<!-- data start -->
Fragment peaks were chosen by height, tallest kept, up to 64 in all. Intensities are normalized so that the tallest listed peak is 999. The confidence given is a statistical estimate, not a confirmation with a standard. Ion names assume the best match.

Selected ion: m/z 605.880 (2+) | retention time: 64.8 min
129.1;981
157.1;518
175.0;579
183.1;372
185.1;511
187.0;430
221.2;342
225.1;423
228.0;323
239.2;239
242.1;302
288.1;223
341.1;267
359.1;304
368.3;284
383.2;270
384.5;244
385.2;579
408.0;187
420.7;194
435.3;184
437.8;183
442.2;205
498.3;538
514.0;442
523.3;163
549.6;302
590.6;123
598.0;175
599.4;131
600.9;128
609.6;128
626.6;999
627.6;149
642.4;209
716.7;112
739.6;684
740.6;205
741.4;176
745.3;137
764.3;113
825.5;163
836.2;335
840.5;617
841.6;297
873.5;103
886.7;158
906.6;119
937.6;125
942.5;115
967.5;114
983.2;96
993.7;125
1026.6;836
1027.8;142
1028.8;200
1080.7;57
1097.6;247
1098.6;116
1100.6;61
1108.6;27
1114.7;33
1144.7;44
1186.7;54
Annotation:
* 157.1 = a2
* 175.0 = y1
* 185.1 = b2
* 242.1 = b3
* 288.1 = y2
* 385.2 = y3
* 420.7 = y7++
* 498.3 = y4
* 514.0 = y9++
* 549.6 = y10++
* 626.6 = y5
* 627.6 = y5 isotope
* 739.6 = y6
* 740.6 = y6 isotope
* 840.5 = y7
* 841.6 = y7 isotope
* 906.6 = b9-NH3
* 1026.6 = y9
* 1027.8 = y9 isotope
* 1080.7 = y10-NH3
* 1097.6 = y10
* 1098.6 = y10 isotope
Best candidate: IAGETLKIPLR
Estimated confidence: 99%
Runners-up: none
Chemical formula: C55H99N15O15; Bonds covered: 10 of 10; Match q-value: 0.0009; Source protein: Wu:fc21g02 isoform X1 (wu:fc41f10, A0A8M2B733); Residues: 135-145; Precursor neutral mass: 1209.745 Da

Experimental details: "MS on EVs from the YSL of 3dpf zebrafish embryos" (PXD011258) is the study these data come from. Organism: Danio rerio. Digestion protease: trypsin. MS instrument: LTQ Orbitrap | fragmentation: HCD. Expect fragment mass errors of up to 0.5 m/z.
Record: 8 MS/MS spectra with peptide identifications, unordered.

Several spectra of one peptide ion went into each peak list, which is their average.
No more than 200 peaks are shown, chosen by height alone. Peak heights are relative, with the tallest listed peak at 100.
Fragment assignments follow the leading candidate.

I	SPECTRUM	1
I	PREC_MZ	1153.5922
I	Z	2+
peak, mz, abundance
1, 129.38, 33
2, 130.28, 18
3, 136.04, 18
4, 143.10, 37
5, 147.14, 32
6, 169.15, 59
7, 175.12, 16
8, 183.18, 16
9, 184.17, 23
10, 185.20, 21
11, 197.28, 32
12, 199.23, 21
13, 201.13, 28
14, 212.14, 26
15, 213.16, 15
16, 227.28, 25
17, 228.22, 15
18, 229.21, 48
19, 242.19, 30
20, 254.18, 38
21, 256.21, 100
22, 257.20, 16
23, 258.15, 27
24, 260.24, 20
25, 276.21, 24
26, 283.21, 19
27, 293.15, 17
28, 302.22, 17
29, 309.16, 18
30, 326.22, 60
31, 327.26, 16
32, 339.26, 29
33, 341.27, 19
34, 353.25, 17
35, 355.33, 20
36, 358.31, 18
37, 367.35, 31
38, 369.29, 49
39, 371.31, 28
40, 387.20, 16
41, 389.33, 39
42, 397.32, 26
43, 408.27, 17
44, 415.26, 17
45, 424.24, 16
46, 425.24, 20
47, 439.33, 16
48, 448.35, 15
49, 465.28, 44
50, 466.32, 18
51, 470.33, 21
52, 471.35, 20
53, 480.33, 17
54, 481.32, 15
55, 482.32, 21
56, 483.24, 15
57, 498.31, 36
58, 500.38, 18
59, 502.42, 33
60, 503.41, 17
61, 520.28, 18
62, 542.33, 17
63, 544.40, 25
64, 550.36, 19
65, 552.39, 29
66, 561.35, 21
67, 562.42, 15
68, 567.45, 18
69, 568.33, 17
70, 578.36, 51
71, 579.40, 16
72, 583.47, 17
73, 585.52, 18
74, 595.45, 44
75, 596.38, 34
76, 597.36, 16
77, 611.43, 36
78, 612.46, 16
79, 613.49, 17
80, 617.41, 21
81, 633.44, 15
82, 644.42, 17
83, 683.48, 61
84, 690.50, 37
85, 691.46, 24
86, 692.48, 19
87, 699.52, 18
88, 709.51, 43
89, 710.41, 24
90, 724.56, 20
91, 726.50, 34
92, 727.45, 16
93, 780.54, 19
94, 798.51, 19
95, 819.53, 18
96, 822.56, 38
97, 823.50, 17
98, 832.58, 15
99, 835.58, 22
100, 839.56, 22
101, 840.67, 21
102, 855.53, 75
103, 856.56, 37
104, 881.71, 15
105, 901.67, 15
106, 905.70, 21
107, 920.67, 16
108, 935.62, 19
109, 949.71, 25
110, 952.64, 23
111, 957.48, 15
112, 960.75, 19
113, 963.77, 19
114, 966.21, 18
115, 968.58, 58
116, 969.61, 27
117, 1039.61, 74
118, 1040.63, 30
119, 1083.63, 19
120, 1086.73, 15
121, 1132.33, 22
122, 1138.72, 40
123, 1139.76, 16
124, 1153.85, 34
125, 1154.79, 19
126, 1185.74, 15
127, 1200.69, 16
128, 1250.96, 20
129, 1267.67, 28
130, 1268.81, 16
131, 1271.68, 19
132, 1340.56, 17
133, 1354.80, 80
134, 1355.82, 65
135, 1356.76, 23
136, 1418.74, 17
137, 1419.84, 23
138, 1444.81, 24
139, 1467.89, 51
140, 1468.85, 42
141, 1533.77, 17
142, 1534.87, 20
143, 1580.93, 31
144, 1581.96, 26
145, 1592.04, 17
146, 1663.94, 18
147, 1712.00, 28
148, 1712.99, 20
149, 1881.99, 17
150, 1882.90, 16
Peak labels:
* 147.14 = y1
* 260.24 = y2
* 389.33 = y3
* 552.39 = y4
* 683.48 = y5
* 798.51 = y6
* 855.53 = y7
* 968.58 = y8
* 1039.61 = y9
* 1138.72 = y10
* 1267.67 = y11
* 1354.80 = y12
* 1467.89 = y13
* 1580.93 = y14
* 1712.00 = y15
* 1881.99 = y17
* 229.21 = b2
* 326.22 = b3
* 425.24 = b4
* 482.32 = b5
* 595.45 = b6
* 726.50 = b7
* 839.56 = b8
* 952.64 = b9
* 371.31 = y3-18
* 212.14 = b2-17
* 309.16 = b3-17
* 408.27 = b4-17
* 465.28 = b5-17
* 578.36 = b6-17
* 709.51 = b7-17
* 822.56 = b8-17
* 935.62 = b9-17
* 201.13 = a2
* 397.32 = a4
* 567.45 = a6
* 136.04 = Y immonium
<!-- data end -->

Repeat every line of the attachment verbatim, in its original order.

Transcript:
Fragment peaks were chosen by height, tallest kept, up to 64 in all. Intensities are normalized so that the tallest listed peak is 999. The confidence given is a statistical estimate, not a confirmation with a standard. Ion names assume the best match.

Selected ion: m/z 605.880 (2+) | retention time: 64.8 min
129.1;981
157.1;518
175.0;579
183.1;372
185.1;511
187.0;430
221.2;342
225.1;423
228.0;323
239.2;239
242.1;302
288.1;223
341.1;267
359.1;304
368.3;284
383.2;270
384.5;244
385.2;579
408.0;187
420.7;194
435.3;184
437.8;183
442.2;205
498.3;538
514.0;442
523.3;163
549.6;302
590.6;123
598.0;175
599.4;131
600.9;128
609.6;128
626.6;999
627.6;149
642.4;209
716.7;112
739.6;684
740.6;205
741.4;176
745.3;137
764.3;113
825.5;163
836.2;335
840.5;617
841.6;297
873.5;103
886.7;158
906.6;119
937.6;125
942.5;115
967.5;114
983.2;96
993.7;125
1026.6;836
1027.8;142
1028.8;200
1080.7;57
1097.6;247
1098.6;116
1100.6;61
1108.6;27
1114.7;33
1144.7;44
1186.7;54
Annotation:
* 157.1 = a2
* 175.0 = y1
* 185.1 = b2
* 242.1 = b3
* 288.1 = y2
* 385.2 = y3
* 420.7 = y7++
* 498.3 = y4
* 514.0 = y9++
* 549.6 = y10++
* 626.6 = y5
* 627.6 = y5 isotope
* 739.6 = y6
* 740.6 = y6 isotope
* 840.5 = y7
* 841.6 = y7 isotope
* 906.6 = b9-NH3
* 1026.6 = y9
* 1027.8 = y9 isotope
* 1080.7 = y10-NH3
* 1097.6 = y10
* 1098.6 = y10 isotope
Best candidate: IAGETLKIPLR
Estimated confidence: 99%
Runners-up: none
Chemical formula: C55H99N15O15; Bonds covered: 10 of 10; Match q-value: 0.0009; Source protein: Wu:fc21g02 isoform X1 (wu:fc41f10, A0A8M2B733); Residues: 135-145; Precursor neutral mass: 1209.745 Da

Experimental details: "MS on EVs from the YSL of 3dpf zebrafish embryos" (PXD011258) is the study these data come from. Organism: Danio rerio. Digestion protease: trypsin. MS instrument: LTQ Orbitrap | fragmentation: HCD. Expect fragment mass errors of up to 0.5 m/z.
Record: 8 MS/MS spectra with peptide identifications, unordered.

Several spectra of one peptide ion went into each peak list, which is their average.
No more than 200 peaks are shown, chosen by height alone. Peak heights are relative, with the tallest listed peak at 100.
Fragment assignments follow the leading candidate.

I	SPECTRUM	1
I	PREC_MZ	1153.5922
I	Z	2+
peak, mz, abundance
1, 129.38, 33
2, 130.28, 18
3, 136.04, 18
4, 143.10, 37
5, 147.14, 32
6, 169.15, 59
7, 175.12, 16
8, 183.18, 16
9, 184.17, 23
10, 185.20, 21
11, 197.28, 32
12, 199.23, 21
13, 201.13, 28
14, 212.14, 26
15, 213.16, 15
16, 227.28, 25
17, 228.22, 15
18, 229.21, 48
19, 242.19, 30
20, 254.18, 38
21, 256.21, 100
22, 257.20, 16
23, 258.15, 27
24, 260.24, 20
25, 276.21, 24
26, 283.21, 19
27, 293.15, 17
28, 302.22, 17
29, 309.16, 18
30, 326.22, 60
31, 327.26, 16
32, 339.26, 29
33, 341.27, 19
34, 353.25, 17
35, 355.33, 20
36, 358.31, 18
37, 367.35, 31
38, 369.29, 49
39, 371.31, 28
40, 387.20, 16
41, 389.33, 39
42, 397.32, 26
43, 408.27, 17
44, 415.26, 17
45, 424.24, 16
46, 425.24, 20
47, 439.33, 16
48, 448.35, 15
49, 465.28, 44
50, 466.32, 18
51, 470.33, 21
52, 471.35, 20
53, 480.33, 17
54, 481.32, 15
55, 482.32, 21
56, 483.24, 15
57, 498.31, 36
58, 500.38, 18
59, 502.42, 33
60, 503.41, 17
61, 520.28, 18
62, 542.33, 17
63, 544.40, 25
64, 550.36, 19
65, 552.39, 29
66, 561.35, 21
67, 562.42, 15
68, 567.45, 18
69, 568.33, 17
70, 578.36, 51
71, 579.40, 16
72, 583.47, 17
73, 585.52, 18
74, 595.45, 44
75, 596.38, 34
76, 597.36, 16
77, 611.43, 36
78, 612.46, 16
79, 613.49, 17
80, 617.41, 21
81, 633.44, 15
82, 644.42, 17
83, 683.48, 61
84, 690.50, 37
85, 691.46, 24
86, 692.48, 19
87, 699.52, 18
88, 709.51, 43
89, 710.41, 24
90, 724.56, 20
91, 726.50, 34
92, 727.45, 16
93, 780.54, 19
94, 798.51, 19
95, 819.53, 18
96, 822.56, 38
97, 823.50, 17
98, 832.58, 15
99, 835.58, 22
100, 839.56, 22
101, 840.67, 21
102, 855.53, 75
103, 856.56, 37
104, 881.71, 15
105, 901.67, 15
106, 905.70, 21
107, 920.67, 16
108, 935.62, 19
109, 949.71, 25
110, 952.64, 23
111, 957.48, 15
112, 960.75, 19
113, 963.77, 19
114, 966.21, 18
115, 968.58, 58
116, 969.61, 27
117, 1039.61, 74
118, 1040.63, 30
119, 1083.63, 19
120, 1086.73, 15
121, 1132.33, 22
122, 1138.72, 40
123, 1139.76, 16
124, 1153.85, 34
125, 1154.79, 19
126, 1185.74, 15
127, 1200.69, 16
128, 1250.96, 20
129, 1267.67, 28
130, 1268.81, 16
131, 1271.68, 19
132, 1340.56, 17
133, 1354.80, 80
134, 1355.82, 65
135, 1356.76, 23
136, 1418.74, 17
137, 1419.84, 23
138, 1444.81, 24
139, 1467.89, 51
140, 1468.85, 42
141, 1533.77, 17
142, 1534.87, 20
143, 1580.93, 31
144, 1581.96, 26
145, 1592.04, 17
146, 1663.94, 18
147, 1712.00, 28
148, 1712.99, 20
149, 1881.99, 17
150, 1882.90, 16
Peak labels:
* 147.14 = y1
* 260.24 = y2
* 389.33 = y3
* 552.39 = y4
* 683.48 = y5
* 798.51 = y6
* 855.53 = y7
* 968.58 = y8
* 1039.61 = y9
* 1138.72 = y10
* 1267.67 = y11
* 1354.80 = y12
* 1467.89 = y13
* 1580.93 = y14
* 1712.00 = y15
* 1881.99 = y17
* 229.21 = b2
* 326.22 = b3
* 425.24 = b4
* 482.32 = b5
* 595.45 = b6
* 726.50 = b7
* 839.56 = b8
* 952.64 = b9
* 371.31 = y3-18
* 212.14 = b2-17
* 309.16 = b3-17
* 408.27 = b4-17
* 465.28 = b5-17
* 578.36 = b6-17
* 709.51 = b7-17
* 822.56 = b8-17
* 935.62 = b9-17
* 201.13 = a2
* 397.32 = a4
* 567.45 = a6
* 136.04 = Y immonium